To accomplish such a beautiful objective, keep in mind, in the first place, that “in an administrator, what is looked for is that he be faithful” (1 Corinthians 4:2). In as much as bishop, be faithful to the apostolic teaching, that in full communion with the Successor of Peter, you are called to transmit integrally, with your life and your word. Be faithful to the gift of God that is in you and that must be constantly renewed, as the Apostle asks (cf. 2 Timothy 1:6). Be faithful to the mission that the Holy Father Francis has entrusted to you. A great treasure has been entrusted to you, the treasure of religious and consecrated life, essential in the life and mission of the Church, as “it was desired by Jesus Himself as irremovable part of His Church” (Benedict XVI, Audience to the Bishops of Brazil, November 2010).
In the second place, the bishop, in as much as servant, must also be prudent. He is prudent who does not judge according to appearances or whims, but seeks the truth and gives it primacy in his life. In as much as bishop you must feel yourself a “mendicant of truth.” Always seek the truth, allow yourself to be molded by the Truth which is Christ and act according to it, and the truth will make you experience true freedom (cf. John 8:32).
The third characteristic, which must mark the life of a Bishop in as much as servant, is goodness. Good in the full sense, only God is (cf. Mark 10:18). He is, as Saint Francis says in one of his known prayers, “the Good, the whole Good, the Highest Good” (ALDA, 3), the Good par excellence, Goodness personified. The servant, and in our case the Bishop, will be good in the measure that his life is totally oriented to God, united interiorly to God living and true, through a personal relationship and an intense life of prayer.
We are celebrating the Solemnity of Pentecost, feast of the Spirit, whom we confess as Lord and giver of life. On this day we implore his gifts upon the Church and, particularly, on friar José Rodríguez Carballo. We ask of the Spirit for the new Archbishop the gift of wisdom, to discern what comes from God and what is contrary to Him; the gift of understanding, so that he will be able to interpret the signs of the times and find the appropriate evangelical answer for them; the gift of counsel, so that he will speak always from God, and from Him be able to say a word of hope to the men and women of today; the gift of fortitude, so that he will be a witness of Christ and of His Gospel with fidelity and total dedication during his whole life; the gift of knowledge, so that he will penetrate the secrets of the Lord and be able to communicate them with simplicity and profundity; the gift of fear, so that he will always move away from anything that goes against the will of the Lord; the gift of piety, so that he will always maintain in his life a filial and confident relation with God, the Father of mercies.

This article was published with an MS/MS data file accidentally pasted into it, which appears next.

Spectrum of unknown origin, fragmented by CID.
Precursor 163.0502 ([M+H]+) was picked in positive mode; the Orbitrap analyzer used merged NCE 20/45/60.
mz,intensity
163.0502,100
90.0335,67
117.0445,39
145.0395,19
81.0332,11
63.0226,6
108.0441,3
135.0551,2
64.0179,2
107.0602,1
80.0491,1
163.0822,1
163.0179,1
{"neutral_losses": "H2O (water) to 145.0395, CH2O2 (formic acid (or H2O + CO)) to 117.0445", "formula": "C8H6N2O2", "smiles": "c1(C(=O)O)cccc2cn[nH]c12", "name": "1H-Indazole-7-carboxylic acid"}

The vocation and mission of the new Archbishop is not easy. What is more, I dare to say that if friar José leans only on his own strength, it would be impossible. But he is not alone. The Lord, who gave him the gift of being born and of being educated in a profoundly Christian family, and invited him to follow Him up close in the Franciscan life since he was a child -- as at ten and a half years of age he entered the Franciscan seminary of Herbon -- continued to love and accompany him. Friar José knows this, as he has experienced it many times in his life, “for with God nothing will be impossible” (Luke 1:37). Friar José knows, moreover, that the Spirit that today is shed upon him comes to the aid of his weakness, as Saint Paul asserted in the second reading (cf. Romans 8:26). Therefore, knowing whom he has believed, as the episcopal motto states (cf. 2 Timothy 1:12), with renewed dedication to the Lord, friar José says today as did the Most Holy Virgin: “Here I am, let it be to me according to your word” (Luke 1:38). Fear not, friar José. You have our prayer and the prayer of thousands upon thousands of consecrated, and you have above all the strength of the Holy Spirit.
Dear friar José: May the Most Holy Virgin Mary, to whom since you were a child you have professed a tender and filial devotion in the names of Immaculate and of Sorrows, accompany you in your mission as bishop, at the service of the Church, of the People of God and, in particular, of religious and consecrated life. Fiat, fiat, amen, amen.
[Translation by ZENIT]